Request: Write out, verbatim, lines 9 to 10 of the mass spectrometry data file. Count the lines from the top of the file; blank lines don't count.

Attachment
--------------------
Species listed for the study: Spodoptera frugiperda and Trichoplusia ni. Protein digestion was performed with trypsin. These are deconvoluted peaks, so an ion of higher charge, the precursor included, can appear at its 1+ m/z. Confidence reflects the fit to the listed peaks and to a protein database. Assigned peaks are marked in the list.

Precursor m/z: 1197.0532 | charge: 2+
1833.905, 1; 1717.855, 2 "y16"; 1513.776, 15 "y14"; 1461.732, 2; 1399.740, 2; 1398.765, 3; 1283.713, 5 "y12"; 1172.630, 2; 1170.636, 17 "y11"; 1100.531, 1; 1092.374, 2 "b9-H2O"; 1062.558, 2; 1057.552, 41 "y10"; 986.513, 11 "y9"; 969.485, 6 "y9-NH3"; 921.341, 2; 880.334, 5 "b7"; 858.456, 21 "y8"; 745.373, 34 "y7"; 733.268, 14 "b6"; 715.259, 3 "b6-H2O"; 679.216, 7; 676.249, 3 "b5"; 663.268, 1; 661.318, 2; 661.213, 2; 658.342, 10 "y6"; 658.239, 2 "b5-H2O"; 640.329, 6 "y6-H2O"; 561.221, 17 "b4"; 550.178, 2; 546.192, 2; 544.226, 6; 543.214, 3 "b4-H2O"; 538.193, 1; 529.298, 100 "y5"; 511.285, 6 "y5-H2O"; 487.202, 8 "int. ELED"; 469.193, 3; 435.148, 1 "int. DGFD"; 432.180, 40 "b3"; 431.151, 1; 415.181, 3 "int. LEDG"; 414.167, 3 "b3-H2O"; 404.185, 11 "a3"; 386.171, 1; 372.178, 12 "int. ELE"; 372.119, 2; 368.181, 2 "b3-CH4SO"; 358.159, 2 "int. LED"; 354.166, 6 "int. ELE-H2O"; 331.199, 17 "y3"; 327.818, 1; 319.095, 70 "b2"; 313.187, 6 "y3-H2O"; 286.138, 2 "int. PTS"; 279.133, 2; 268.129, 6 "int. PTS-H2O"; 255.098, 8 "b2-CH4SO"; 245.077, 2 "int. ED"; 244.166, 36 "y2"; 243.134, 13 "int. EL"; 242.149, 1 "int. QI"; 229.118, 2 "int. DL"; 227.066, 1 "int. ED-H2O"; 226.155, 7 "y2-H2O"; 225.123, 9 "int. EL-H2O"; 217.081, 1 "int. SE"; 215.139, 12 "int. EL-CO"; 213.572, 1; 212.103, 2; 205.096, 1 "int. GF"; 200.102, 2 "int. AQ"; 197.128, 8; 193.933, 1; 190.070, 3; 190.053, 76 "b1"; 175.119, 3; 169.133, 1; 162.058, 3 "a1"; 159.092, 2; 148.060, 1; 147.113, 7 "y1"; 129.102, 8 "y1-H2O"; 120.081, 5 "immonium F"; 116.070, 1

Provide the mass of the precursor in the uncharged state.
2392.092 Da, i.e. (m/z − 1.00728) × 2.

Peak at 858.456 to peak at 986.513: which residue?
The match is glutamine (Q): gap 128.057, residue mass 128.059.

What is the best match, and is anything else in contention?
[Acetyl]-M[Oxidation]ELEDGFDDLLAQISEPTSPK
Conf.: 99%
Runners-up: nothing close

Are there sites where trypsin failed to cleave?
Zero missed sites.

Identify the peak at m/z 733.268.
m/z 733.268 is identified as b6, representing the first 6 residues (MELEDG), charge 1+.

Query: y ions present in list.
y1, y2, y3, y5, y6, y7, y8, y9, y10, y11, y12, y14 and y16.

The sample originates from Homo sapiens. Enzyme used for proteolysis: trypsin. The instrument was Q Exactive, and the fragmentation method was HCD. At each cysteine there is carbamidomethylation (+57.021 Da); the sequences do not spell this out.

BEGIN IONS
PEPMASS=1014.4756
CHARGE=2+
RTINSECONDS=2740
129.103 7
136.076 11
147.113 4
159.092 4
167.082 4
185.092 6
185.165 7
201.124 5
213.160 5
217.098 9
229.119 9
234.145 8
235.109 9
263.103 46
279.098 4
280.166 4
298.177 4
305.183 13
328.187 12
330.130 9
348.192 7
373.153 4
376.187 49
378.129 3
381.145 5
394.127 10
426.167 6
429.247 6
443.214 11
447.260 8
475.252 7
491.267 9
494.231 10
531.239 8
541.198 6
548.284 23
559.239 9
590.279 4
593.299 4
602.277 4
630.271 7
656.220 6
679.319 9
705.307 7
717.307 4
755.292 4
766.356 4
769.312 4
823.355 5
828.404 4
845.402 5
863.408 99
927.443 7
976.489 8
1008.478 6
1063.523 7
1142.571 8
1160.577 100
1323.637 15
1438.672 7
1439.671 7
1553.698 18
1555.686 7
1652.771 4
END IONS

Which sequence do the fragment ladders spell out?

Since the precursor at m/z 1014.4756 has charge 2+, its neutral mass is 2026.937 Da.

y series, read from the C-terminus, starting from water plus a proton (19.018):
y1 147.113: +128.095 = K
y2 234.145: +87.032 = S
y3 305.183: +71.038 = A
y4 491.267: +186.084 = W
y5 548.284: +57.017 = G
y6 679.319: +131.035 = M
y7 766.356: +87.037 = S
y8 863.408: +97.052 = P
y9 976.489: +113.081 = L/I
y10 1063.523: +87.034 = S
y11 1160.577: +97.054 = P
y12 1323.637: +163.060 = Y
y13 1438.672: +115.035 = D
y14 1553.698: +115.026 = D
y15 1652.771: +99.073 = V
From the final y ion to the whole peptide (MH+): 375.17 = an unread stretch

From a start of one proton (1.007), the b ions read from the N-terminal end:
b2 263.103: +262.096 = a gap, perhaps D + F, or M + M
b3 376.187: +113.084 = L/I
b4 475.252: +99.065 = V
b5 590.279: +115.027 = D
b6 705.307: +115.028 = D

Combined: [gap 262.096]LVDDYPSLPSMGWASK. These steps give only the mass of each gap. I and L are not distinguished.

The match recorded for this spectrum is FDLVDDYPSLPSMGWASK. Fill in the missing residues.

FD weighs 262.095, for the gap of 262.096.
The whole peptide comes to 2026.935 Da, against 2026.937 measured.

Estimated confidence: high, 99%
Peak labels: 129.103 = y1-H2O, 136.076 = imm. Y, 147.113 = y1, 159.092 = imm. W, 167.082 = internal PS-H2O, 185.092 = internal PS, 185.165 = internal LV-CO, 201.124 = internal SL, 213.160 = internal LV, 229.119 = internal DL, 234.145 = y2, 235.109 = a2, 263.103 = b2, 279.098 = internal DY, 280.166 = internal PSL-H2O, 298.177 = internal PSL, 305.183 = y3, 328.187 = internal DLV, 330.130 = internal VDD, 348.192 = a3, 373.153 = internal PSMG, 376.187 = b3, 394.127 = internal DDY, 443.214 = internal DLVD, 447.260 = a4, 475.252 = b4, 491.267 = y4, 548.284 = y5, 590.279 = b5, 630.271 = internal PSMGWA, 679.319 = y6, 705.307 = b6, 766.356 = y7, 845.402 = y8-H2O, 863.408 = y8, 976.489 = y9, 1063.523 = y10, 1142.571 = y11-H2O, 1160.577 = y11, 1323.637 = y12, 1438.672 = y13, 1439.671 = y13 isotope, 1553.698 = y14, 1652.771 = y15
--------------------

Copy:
[Acetyl]-M[Oxidation]ELEDGFDDLLAQISEPTSPK
Conf.: 99%